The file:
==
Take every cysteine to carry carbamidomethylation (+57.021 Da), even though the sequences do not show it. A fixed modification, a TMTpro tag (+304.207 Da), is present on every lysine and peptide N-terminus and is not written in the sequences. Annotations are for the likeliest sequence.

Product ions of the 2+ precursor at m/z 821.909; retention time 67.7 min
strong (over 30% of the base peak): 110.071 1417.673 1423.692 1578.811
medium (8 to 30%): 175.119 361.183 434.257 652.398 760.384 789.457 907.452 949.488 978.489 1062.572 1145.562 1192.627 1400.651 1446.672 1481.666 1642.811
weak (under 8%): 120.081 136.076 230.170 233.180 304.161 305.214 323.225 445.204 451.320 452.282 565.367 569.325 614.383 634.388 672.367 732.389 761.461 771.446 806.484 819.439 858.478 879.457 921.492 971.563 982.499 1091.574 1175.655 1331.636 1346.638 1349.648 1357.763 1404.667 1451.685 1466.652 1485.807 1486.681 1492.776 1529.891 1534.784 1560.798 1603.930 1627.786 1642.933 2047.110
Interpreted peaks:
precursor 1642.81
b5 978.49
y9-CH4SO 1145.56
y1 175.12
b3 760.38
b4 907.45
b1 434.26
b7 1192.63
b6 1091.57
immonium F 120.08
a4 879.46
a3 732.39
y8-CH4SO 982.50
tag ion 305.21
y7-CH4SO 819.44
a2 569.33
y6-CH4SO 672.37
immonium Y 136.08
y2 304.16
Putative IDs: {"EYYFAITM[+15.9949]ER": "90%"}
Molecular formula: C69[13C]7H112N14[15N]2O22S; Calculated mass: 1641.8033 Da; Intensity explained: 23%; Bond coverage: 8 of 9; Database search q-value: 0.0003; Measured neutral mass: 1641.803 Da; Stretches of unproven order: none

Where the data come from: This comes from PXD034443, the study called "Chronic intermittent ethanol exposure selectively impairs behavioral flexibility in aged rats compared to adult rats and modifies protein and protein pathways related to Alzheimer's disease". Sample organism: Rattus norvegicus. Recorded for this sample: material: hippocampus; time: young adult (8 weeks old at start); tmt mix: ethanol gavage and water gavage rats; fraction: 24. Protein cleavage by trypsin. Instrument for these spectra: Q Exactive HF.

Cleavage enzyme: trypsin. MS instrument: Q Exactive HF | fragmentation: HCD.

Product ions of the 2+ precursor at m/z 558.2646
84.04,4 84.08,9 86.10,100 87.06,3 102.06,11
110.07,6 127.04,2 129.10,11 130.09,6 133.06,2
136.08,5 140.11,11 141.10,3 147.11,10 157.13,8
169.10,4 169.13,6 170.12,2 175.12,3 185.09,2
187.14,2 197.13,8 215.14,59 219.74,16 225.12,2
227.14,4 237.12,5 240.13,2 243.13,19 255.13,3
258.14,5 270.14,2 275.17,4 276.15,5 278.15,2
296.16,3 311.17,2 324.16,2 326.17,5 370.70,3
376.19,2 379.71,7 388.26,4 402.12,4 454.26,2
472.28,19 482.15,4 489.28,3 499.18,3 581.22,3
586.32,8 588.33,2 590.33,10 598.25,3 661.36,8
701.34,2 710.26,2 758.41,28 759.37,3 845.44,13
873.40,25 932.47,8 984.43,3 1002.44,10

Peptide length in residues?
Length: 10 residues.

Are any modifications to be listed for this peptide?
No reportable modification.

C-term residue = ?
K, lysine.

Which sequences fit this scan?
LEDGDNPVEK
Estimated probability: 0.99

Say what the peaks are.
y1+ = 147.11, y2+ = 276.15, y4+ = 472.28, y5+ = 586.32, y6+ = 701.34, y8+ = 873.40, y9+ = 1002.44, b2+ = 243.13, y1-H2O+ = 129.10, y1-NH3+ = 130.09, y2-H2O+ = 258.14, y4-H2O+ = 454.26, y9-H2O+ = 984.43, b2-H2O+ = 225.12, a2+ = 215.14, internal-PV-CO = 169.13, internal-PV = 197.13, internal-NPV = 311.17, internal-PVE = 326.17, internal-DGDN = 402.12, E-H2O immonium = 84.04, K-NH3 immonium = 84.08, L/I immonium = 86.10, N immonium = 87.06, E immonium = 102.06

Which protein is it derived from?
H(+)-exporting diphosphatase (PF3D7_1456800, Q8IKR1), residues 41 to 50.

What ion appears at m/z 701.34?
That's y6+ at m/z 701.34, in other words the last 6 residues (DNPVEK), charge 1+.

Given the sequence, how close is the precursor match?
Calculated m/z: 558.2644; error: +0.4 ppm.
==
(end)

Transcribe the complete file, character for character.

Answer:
Take every cysteine to carry carbamidomethylation (+57.021 Da), even though the sequences do not show it. A fixed modification, a TMTpro tag (+304.207 Da), is present on every lysine and peptide N-terminus and is not written in the sequences. Annotations are for the likeliest sequence.

Product ions of the 2+ precursor at m/z 821.909; retention time 67.7 min
strong (over 30% of the base peak): 110.071 1417.673 1423.692 1578.811
medium (8 to 30%): 175.119 361.183 434.257 652.398 760.384 789.457 907.452 949.488 978.489 1062.572 1145.562 1192.627 1400.651 1446.672 1481.666 1642.811
weak (under 8%): 120.081 136.076 230.170 233.180 304.161 305.214 323.225 445.204 451.320 452.282 565.367 569.325 614.383 634.388 672.367 732.389 761.461 771.446 806.484 819.439 858.478 879.457 921.492 971.563 982.499 1091.574 1175.655 1331.636 1346.638 1349.648 1357.763 1404.667 1451.685 1466.652 1485.807 1486.681 1492.776 1529.891 1534.784 1560.798 1603.930 1627.786 1642.933 2047.110
Interpreted peaks:
precursor 1642.81
b5 978.49
y9-CH4SO 1145.56
y1 175.12
b3 760.38
b4 907.45
b1 434.26
b7 1192.63
b6 1091.57
immonium F 120.08
a4 879.46
a3 732.39
y8-CH4SO 982.50
tag ion 305.21
y7-CH4SO 819.44
a2 569.33
y6-CH4SO 672.37
immonium Y 136.08
y2 304.16
Putative IDs: {"EYYFAITM[+15.9949]ER": "90%"}
Molecular formula: C69[13C]7H112N14[15N]2O22S; Calculated mass: 1641.8033 Da; Intensity explained: 23%; Bond coverage: 8 of 9; Database search q-value: 0.0003; Measured neutral mass: 1641.803 Da; Stretches of unproven order: none

Where the data come from: This comes from PXD034443, the study called "Chronic intermittent ethanol exposure selectively impairs behavioral flexibility in aged rats compared to adult rats and modifies protein and protein pathways related to Alzheimer's disease". Sample organism: Rattus norvegicus. Recorded for this sample: material: hippocampus; time: young adult (8 weeks old at start); tmt mix: ethanol gavage and water gavage rats; fraction: 24. Protein cleavage by trypsin. Instrument for these spectra: Q Exactive HF.

Cleavage enzyme: trypsin. MS instrument: Q Exactive HF | fragmentation: HCD.

Product ions of the 2+ precursor at m/z 558.2646
84.04,4 84.08,9 86.10,100 87.06,3 102.06,11
110.07,6 127.04,2 129.10,11 130.09,6 133.06,2
136.08,5 140.11,11 141.10,3 147.11,10 157.13,8
169.10,4 169.13,6 170.12,2 175.12,3 185.09,2
187.14,2 197.13,8 215.14,59 219.74,16 225.12,2
227.14,4 237.12,5 240.13,2 243.13,19 255.13,3
258.14,5 270.14,2 275.17,4 276.15,5 278.15,2
296.16,3 311.17,2 324.16,2 326.17,5 370.70,3
376.19,2 379.71,7 388.26,4 402.12,4 454.26,2
472.28,19 482.15,4 489.28,3 499.18,3 581.22,3
586.32,8 588.33,2 590.33,10 598.25,3 661.36,8
701.34,2 710.26,2 758.41,28 759.37,3 845.44,13
873.40,25 932.47,8 984.43,3 1002.44,10

Peptide length in residues?
Length: 10 residues.

Are any modifications to be listed for this peptide?
No reportable modification.

C-term residue = ?
K, lysine.

Which sequences fit this scan?
LEDGDNPVEK
Estimated probability: 0.99

Say what the peaks are.
y1+ = 147.11, y2+ = 276.15, y4+ = 472.28, y5+ = 586.32, y6+ = 701.34, y8+ = 873.40, y9+ = 1002.44, b2+ = 243.13, y1-H2O+ = 129.10, y1-NH3+ = 130.09, y2-H2O+ = 258.14, y4-H2O+ = 454.26, y9-H2O+ = 984.43, b2-H2O+ = 225.12, a2+ = 215.14, internal-PV-CO = 169.13, internal-PV = 197.13, internal-NPV = 311.17, internal-PVE = 326.17, internal-DGDN = 402.12, E-H2O immonium = 84.04, K-NH3 immonium = 84.08, L/I immonium = 86.10, N immonium = 87.06, E immonium = 102.06

Which protein is it derived from?
H(+)-exporting diphosphatase (PF3D7_1456800, Q8IKR1), residues 41 to 50.

What ion appears at m/z 701.34?
That's y6+ at m/z 701.34, in other words the last 6 residues (DNPVEK), charge 1+.

Given the sequence, how close is the precursor match?
Calculated m/z: 558.2644; error: +0.4 ppm.